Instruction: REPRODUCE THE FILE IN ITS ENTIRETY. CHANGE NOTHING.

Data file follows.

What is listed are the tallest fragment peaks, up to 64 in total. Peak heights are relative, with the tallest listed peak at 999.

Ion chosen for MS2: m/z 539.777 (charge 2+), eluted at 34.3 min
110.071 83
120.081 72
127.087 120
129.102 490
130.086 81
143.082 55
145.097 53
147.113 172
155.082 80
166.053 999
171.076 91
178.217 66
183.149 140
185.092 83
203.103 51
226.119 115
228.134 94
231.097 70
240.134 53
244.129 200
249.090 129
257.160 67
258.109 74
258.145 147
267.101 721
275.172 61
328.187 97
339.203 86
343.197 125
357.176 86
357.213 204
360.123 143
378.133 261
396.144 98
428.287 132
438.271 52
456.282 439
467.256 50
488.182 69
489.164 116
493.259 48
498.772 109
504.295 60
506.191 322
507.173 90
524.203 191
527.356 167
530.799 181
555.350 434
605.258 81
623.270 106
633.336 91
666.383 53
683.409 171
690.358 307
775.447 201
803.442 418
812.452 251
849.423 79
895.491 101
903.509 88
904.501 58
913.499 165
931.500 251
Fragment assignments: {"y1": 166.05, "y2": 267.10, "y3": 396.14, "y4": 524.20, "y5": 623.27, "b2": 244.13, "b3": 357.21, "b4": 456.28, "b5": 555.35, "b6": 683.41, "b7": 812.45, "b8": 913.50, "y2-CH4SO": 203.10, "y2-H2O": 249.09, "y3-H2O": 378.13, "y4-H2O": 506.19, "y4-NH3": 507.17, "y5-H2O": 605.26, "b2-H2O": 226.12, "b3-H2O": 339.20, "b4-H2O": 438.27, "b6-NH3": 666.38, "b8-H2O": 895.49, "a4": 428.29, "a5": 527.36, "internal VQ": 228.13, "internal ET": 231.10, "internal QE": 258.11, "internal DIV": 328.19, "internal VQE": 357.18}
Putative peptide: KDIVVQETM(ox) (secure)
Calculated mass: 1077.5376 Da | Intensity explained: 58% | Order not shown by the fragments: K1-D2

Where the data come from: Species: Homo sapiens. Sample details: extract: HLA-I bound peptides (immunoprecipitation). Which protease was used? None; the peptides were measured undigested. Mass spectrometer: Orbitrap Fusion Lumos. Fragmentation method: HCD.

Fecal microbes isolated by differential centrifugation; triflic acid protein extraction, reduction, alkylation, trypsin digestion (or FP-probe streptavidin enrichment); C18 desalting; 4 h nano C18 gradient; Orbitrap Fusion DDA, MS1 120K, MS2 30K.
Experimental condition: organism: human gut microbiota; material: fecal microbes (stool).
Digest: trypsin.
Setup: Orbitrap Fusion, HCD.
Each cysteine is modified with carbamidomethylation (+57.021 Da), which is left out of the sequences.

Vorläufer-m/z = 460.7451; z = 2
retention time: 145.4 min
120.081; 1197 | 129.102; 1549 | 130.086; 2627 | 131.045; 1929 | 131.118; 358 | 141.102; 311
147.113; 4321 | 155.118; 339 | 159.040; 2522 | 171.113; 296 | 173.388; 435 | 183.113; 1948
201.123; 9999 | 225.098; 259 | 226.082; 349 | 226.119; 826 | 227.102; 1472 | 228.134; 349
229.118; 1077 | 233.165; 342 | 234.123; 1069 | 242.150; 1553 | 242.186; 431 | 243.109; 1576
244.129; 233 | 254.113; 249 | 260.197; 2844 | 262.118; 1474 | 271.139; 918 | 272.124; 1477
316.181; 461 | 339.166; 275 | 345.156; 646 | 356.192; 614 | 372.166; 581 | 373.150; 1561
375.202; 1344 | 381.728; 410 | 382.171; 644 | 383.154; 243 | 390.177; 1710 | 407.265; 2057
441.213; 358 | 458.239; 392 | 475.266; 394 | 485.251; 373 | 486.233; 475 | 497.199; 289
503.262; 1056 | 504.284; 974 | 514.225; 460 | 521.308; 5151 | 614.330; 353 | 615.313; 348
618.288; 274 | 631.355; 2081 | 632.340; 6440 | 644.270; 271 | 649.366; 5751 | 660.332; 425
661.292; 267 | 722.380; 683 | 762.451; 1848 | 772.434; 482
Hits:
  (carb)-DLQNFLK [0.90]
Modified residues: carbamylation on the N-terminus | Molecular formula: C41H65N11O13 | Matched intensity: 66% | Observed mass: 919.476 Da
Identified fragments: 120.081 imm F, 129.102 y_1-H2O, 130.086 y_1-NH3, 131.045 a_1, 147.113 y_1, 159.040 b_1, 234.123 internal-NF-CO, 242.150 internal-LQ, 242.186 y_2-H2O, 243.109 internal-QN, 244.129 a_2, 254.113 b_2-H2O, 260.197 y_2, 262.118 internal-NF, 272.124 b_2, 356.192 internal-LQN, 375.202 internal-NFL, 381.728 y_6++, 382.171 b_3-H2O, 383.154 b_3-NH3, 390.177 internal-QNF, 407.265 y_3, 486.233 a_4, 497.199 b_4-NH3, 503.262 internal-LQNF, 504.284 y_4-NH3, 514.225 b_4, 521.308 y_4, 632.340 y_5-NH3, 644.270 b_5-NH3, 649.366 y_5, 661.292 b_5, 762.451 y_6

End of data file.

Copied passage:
What is listed are the tallest fragment peaks, up to 64 in total. Peak heights are relative, with the tallest listed peak at 999.

Ion chosen for MS2: m/z 539.777 (charge 2+), eluted at 34.3 min
110.071 83
120.081 72
127.087 120
129.102 490
130.086 81
143.082 55
145.097 53
147.113 172
155.082 80
166.053 999
171.076 91
178.217 66
183.149 140
185.092 83
203.103 51
226.119 115
228.134 94
231.097 70
240.134 53
244.129 200
249.090 129
257.160 67
258.109 74
258.145 147
267.101 721
275.172 61
328.187 97
339.203 86
343.197 125
357.176 86
357.213 204
360.123 143
378.133 261
396.144 98
428.287 132
438.271 52
456.282 439
467.256 50
488.182 69
489.164 116
493.259 48
498.772 109
504.295 60
506.191 322
507.173 90
524.203 191
527.356 167
530.799 181
555.350 434
605.258 81
623.270 106
633.336 91
666.383 53
683.409 171
690.358 307
775.447 201
803.442 418
812.452 251
849.423 79
895.491 101
903.509 88
904.501 58
913.499 165
931.500 251
Fragment assignments: {"y1": 166.05, "y2": 267.10, "y3": 396.14, "y4": 524.20, "y5": 623.27, "b2": 244.13, "b3": 357.21, "b4": 456.28, "b5": 555.35, "b6": 683.41, "b7": 812.45, "b8": 913.50, "y2-CH4SO": 203.10, "y2-H2O": 249.09, "y3-H2O": 378.13, "y4-H2O": 506.19, "y4-NH3": 507.17, "y5-H2O": 605.26, "b2-H2O": 226.12, "b3-H2O": 339.20, "b4-H2O": 438.27, "b6-NH3": 666.38, "b8-H2O": 895.49, "a4": 428.29, "a5": 527.36, "internal VQ": 228.13, "internal ET": 231.10, "internal QE": 258.11, "internal DIV": 328.19, "internal VQE": 357.18}
Putative peptide: KDIVVQETM(ox) (secure)
Calculated mass: 1077.5376 Da | Intensity explained: 58% | Order not shown by the fragments: K1-D2

Where the data come from: Species: Homo sapiens. Sample details: extract: HLA-I bound peptides (immunoprecipitation). Which protease was used? None; the peptides were measured undigested. Mass spectrometer: Orbitrap Fusion Lumos. Fragmentation method: HCD.

Fecal microbes isolated by differential centrifugation; triflic acid protein extraction, reduction, alkylation, trypsin digestion (or FP-probe streptavidin enrichment); C18 desalting; 4 h nano C18 gradient; Orbitrap Fusion DDA, MS1 120K, MS2 30K.
Experimental condition: organism: human gut microbiota; material: fecal microbes (stool).
Digest: trypsin.
Setup: Orbitrap Fusion, HCD.
Each cysteine is modified with carbamidomethylation (+57.021 Da), which is left out of the sequences.

Vorläufer-m/z = 460.7451; z = 2
retention time: 145.4 min
120.081; 1197 | 129.102; 1549 | 130.086; 2627 | 131.045; 1929 | 131.118; 358 | 141.102; 311
147.113; 4321 | 155.118; 339 | 159.040; 2522 | 171.113; 296 | 173.388; 435 | 183.113; 1948
201.123; 9999 | 225.098; 259 | 226.082; 349 | 226.119; 826 | 227.102; 1472 | 228.134; 349
229.118; 1077 | 233.165; 342 | 234.123; 1069 | 242.150; 1553 | 242.186; 431 | 243.109; 1576
244.129; 233 | 254.113; 249 | 260.197; 2844 | 262.118; 1474 | 271.139; 918 | 272.124; 1477
316.181; 461 | 339.166; 275 | 345.156; 646 | 356.192; 614 | 372.166; 581 | 373.150; 1561
375.202; 1344 | 381.728; 410 | 382.171; 644 | 383.154; 243 | 390.177; 1710 | 407.265; 2057
441.213; 358 | 458.239; 392 | 475.266; 394 | 485.251; 373 | 486.233; 475 | 497.199; 289
503.262; 1056 | 504.284; 974 | 514.225; 460 | 521.308; 5151 | 614.330; 353 | 615.313; 348
618.288; 274 | 631.355; 2081 | 632.340; 6440 | 644.270; 271 | 649.366; 5751 | 660.332; 425
661.292; 267 | 722.380; 683 | 762.451; 1848 | 772.434; 482
Hits:
  (carb)-DLQNFLK [0.90]
Modified residues: carbamylation on the N-terminus | Molecular formula: C41H65N11O13 | Matched intensity: 66% | Observed mass: 919.476 Da
Identified fragments: 120.081 imm F, 129.102 y_1-H2O, 130.086 y_1-NH3, 131.045 a_1, 147.113 y_1, 159.040 b_1, 234.123 internal-NF-CO, 242.150 internal-LQ, 242.186 y_2-H2O, 243.109 internal-QN, 244.129 a_2, 254.113 b_2-H2O, 260.197 y_2, 262.118 internal-NF, 272.124 b_2, 356.192 internal-LQN, 375.202 internal-NFL, 381.728 y_6++, 382.171 b_3-H2O, 383.154 b_3-NH3, 390.177 internal-QNF, 407.265 y_3, 486.233 a_4, 497.199 b_4-NH3, 503.262 internal-LQNF, 504.284 y_4-NH3, 514.225 b_4, 521.308 y_4, 632.340 y_5-NH3, 644.270 b_5-NH3, 649.366 y_5, 661.292 b_5, 762.451 y_6